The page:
Advocacy group says Alberta's tuition tax credit cut isn't a student issue — it's a provincial one
The effects of the government’s 2019 decision to eliminate the tuition tax credit are being felt now
Student groups and education advocates say eliminating the tuition tax credit makes the province's post-secondary schools less attractive to students, who are already leaving Alberta in droves.
In 2019 the government released its budget documents. As part of that package, the tuition tax credit was eliminated, but the change came into effect in 2020.
It was one of several cuts to advanced education as part of an overarching goal to decrease the amount of public funding to post-secondary institutions by 20 per cent over four years.
But then, the pandemic hit. Recognizing students and institutions would struggle, the government paused its plans to introduce performance-based funding for schools and temporarily froze interest fees for student loans.
Now, as the pandemic soldiers on, students and families are seeing the effects of the tuition tax credit cut in their 2020 tax returns.
Rowan Ley, chair of the Council of Alberta University Students (CAUS), says eliminating that tax credit effectively represents a $200 million cut to student aid.
Frank Finley, the University of Calgary Students' Union President, said on top of tuition increases, students are facing more debt than ever before for an education.
"All this while students struggle to find employment due to the pandemic," Finley said. "Another incompetent move from this government that will only cause a brain drain from Alberta as students seek better prospects elsewhere."
Provincial student aid systems
According to a statement from the Ministry of Advanced Education, the tax credit was eliminated to put the province in line with other jurisdictions like Ontario and Saskatchewan, where a similar tax credit doesn't exist.
But Ley said that isn't a fair comparison.
"It's very misleading to say that this puts us in a similar situation as [other provinces], because those provinces have a very different student aid system," Ley said.
"Those tax credits filled a role in Alberta that is filled by needs-based grants in other parts of Canada and losing those means that we are now even further behind the pack in terms of affordability."
He added that CAUS has long advocated that money cut should be reinvested in needs-based grants.
While they would come at a similar cost, they are more focused on the students and families who need the most support.
"It falls the heaviest on single parents and on mature learners who are coming back to school," Ley said. "That obviously is a pretty significant injustice, that people who face some of the biggest barriers to getting an education have now had that barrier raised again."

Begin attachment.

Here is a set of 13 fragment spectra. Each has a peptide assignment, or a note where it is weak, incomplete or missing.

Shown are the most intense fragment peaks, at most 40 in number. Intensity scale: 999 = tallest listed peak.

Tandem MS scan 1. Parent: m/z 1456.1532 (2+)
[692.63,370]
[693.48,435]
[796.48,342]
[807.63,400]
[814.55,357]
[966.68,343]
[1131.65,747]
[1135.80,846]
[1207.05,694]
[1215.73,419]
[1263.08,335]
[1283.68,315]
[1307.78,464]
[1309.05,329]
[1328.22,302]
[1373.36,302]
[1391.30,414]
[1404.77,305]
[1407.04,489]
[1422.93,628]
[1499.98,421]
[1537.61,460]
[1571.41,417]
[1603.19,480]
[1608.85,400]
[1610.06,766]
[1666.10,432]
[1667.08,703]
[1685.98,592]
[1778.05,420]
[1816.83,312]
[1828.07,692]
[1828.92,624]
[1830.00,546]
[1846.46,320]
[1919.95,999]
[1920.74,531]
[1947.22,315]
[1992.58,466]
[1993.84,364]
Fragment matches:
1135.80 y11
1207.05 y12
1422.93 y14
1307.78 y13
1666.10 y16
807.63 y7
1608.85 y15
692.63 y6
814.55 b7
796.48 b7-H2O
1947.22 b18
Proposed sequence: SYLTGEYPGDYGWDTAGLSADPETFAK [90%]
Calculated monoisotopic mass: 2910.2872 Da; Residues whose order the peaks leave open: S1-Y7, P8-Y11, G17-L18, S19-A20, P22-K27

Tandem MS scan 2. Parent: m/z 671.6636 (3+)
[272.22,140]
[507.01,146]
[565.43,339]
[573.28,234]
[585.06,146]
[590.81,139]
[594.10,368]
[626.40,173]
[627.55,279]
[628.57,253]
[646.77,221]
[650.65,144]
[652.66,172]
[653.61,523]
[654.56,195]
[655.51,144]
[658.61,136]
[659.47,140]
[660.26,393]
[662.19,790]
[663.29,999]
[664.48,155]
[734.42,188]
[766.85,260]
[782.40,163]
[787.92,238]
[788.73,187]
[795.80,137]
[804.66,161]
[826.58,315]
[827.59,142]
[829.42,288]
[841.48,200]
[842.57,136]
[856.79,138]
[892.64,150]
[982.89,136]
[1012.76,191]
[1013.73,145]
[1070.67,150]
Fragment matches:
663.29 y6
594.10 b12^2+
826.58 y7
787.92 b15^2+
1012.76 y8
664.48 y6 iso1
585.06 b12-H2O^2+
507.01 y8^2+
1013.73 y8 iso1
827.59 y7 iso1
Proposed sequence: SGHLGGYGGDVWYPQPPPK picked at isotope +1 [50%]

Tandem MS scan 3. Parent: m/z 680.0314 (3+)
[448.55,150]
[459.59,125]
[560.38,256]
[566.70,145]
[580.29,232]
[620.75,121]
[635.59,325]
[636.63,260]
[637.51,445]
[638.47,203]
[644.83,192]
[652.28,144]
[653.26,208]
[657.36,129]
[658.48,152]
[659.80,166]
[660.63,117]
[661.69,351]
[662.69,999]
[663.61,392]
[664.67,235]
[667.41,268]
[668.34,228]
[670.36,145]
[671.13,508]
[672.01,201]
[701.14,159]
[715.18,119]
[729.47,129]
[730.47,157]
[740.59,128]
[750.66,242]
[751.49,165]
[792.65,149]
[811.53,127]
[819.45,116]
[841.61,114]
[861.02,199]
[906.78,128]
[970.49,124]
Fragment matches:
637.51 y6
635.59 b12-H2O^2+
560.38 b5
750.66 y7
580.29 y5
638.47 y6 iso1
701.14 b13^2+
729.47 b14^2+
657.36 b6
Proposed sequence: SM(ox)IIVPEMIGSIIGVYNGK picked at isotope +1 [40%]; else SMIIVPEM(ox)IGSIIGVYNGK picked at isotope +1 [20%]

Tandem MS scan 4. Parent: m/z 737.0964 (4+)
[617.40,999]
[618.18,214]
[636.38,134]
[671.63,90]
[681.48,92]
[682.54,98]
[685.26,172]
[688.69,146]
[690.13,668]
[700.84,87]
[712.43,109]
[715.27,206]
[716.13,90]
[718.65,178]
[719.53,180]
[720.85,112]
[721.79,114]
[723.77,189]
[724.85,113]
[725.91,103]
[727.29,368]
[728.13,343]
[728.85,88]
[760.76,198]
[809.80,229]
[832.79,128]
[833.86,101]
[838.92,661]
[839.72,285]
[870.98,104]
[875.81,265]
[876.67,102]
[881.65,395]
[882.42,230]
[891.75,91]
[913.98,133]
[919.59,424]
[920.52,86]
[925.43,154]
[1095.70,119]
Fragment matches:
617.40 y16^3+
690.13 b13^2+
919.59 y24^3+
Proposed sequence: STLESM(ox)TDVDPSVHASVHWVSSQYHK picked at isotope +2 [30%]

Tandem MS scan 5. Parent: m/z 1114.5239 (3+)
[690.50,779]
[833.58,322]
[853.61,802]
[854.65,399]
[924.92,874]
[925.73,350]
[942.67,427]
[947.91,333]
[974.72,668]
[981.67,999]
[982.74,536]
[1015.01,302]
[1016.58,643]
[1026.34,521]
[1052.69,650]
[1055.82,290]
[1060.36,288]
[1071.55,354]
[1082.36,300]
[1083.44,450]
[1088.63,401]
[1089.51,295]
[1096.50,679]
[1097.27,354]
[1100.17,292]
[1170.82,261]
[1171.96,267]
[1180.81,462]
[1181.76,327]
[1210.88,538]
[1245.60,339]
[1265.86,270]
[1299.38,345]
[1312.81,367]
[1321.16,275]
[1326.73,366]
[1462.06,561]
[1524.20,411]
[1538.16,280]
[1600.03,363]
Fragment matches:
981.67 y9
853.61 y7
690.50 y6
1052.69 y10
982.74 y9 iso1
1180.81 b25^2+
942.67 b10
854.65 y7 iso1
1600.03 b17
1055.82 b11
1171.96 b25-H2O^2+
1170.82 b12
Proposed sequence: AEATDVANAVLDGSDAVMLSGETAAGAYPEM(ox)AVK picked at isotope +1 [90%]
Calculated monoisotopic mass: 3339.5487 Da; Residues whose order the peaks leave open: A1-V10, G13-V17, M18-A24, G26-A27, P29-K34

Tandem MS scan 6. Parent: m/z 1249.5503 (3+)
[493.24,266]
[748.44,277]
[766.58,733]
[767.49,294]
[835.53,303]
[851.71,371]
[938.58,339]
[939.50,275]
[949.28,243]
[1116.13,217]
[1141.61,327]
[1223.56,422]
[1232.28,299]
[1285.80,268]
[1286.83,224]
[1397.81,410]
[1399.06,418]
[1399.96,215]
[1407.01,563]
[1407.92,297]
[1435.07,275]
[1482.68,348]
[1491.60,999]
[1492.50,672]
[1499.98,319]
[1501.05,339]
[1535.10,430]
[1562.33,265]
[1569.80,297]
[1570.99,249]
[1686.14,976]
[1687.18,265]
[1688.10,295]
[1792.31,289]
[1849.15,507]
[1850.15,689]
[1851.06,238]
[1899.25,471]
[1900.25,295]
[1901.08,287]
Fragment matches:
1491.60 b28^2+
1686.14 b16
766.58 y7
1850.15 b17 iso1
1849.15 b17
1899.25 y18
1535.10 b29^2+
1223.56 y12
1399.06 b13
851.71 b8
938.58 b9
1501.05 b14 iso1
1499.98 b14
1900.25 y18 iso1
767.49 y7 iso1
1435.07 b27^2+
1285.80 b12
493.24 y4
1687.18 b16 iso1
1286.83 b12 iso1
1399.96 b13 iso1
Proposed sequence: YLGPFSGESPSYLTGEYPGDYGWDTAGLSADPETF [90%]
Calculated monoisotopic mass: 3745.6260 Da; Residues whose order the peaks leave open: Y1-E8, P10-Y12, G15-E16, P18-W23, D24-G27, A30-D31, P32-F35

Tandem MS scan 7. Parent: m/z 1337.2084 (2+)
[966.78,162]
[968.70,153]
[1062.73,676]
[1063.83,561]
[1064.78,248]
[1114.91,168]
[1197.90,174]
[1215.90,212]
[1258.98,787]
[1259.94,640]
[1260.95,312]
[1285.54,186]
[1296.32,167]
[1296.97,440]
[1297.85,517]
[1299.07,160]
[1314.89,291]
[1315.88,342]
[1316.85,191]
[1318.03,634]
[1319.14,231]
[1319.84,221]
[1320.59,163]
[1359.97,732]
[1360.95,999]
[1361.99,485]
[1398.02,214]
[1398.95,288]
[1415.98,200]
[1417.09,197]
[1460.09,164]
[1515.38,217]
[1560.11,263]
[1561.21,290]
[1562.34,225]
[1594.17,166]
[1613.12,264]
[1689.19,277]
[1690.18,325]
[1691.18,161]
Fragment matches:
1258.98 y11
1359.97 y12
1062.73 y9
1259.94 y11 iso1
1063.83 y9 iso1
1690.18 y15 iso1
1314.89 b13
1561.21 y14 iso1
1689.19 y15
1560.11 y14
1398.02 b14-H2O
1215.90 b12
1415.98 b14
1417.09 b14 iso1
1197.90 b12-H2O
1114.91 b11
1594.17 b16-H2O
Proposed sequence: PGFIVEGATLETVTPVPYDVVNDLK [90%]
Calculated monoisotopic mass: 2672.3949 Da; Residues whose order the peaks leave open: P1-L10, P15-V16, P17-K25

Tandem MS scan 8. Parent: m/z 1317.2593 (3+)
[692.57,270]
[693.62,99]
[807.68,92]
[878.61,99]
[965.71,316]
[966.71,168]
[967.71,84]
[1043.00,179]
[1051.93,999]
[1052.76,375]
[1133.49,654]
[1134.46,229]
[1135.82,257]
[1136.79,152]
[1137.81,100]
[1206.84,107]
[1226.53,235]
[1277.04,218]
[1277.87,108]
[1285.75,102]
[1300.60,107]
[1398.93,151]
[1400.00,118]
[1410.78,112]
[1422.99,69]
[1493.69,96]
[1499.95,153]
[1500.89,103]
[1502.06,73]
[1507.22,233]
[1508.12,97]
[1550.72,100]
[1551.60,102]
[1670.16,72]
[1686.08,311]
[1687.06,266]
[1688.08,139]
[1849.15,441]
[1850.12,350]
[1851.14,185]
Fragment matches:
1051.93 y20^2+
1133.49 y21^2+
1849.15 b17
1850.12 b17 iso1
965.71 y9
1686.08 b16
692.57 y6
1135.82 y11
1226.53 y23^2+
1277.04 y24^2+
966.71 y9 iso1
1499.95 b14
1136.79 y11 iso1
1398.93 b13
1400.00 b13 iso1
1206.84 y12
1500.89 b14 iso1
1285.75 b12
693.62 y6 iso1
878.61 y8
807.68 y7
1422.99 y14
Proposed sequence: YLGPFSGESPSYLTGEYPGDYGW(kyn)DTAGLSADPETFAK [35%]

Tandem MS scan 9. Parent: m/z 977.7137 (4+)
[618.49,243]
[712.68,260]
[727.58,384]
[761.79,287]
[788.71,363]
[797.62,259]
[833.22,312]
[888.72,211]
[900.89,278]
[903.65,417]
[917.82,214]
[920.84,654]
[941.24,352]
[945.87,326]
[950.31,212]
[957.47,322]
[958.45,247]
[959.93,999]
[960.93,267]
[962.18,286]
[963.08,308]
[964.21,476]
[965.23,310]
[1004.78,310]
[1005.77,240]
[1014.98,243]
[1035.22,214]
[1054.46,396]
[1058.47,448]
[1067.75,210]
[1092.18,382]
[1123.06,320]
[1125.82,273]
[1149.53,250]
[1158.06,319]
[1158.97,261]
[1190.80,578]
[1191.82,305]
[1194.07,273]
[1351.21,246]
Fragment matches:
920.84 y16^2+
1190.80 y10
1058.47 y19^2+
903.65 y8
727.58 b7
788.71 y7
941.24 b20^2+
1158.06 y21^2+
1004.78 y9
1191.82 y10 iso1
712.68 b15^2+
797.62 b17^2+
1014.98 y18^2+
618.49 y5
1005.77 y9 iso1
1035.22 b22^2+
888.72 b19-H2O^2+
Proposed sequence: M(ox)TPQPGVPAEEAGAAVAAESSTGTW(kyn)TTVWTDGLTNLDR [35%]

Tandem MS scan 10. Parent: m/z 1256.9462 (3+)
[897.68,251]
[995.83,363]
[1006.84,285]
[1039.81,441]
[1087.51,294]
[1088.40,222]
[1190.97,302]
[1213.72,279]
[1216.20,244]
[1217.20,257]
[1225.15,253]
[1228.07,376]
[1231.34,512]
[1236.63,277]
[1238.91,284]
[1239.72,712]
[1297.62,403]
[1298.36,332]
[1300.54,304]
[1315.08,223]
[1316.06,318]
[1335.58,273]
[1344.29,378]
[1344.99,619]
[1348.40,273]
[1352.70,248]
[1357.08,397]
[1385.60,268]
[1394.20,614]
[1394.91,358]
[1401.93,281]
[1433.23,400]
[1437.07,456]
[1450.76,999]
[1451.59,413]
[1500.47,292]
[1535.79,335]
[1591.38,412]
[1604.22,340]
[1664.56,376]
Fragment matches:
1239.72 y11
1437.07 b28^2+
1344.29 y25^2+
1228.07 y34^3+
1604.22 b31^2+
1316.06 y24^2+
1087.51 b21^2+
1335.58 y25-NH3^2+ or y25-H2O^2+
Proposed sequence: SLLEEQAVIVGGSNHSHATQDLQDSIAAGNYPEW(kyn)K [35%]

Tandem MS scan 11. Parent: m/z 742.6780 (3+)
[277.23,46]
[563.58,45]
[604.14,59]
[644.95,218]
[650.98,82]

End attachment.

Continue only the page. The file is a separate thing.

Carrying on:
Joel French with Public Interest Alberta said as it stands, students are paying more for less. He looks at the elimination of the tax credit as a compounding factor, with all the other cuts the province has levelled against institutions.
"Students are paying significantly more for a lower quality experience and less program choice," French said.
"Professors are in much less stable positions. And often they're moving on quite quickly. So we have to take this as a whole picture of really a government attack on the Alberta advanced education system and the future of our province."
While the pandemic has brought these issues into focus, French said if the province is looking to post-secondary institutions to help with diversification and economic recovery, investments need to be made.
Government says it has provided support
In a statement, Advanced Education press secretary Taylor Hides said the province has already made adjustments during the pandemic to help students and institutions get by.
"We recognize the pandemic has created new and different pressures for students and institutions," Hides wrote.
"To respond to the needs of students and post-secondary institutions during the pandemic, Alberta's government froze interest rates on student loans and has delayed the implementation of performance-based funding to allow for additional flexibility during this time."
Hides later clarified that the interest rates on student loans were frozen for six months in 2020, but that freeze is no longer in effect.
Ley doesn't see the issue as a student, or post-secondary problem. He believes it will affect the province as a whole.
"Eliminating these tax credits is not a good move when we are already seeing an exodus of young people from Alberta," Ley said. "This is an Alberta issue. If you're a taxpayer, you don't want to see all of those future taxpayers leave and shift that burden on you.
"If you're a parent, you don't want to see your kids move a thousand kilometres away for an education and never come back."
He's urging Albertans to look at the cuts, speak out and push back against them.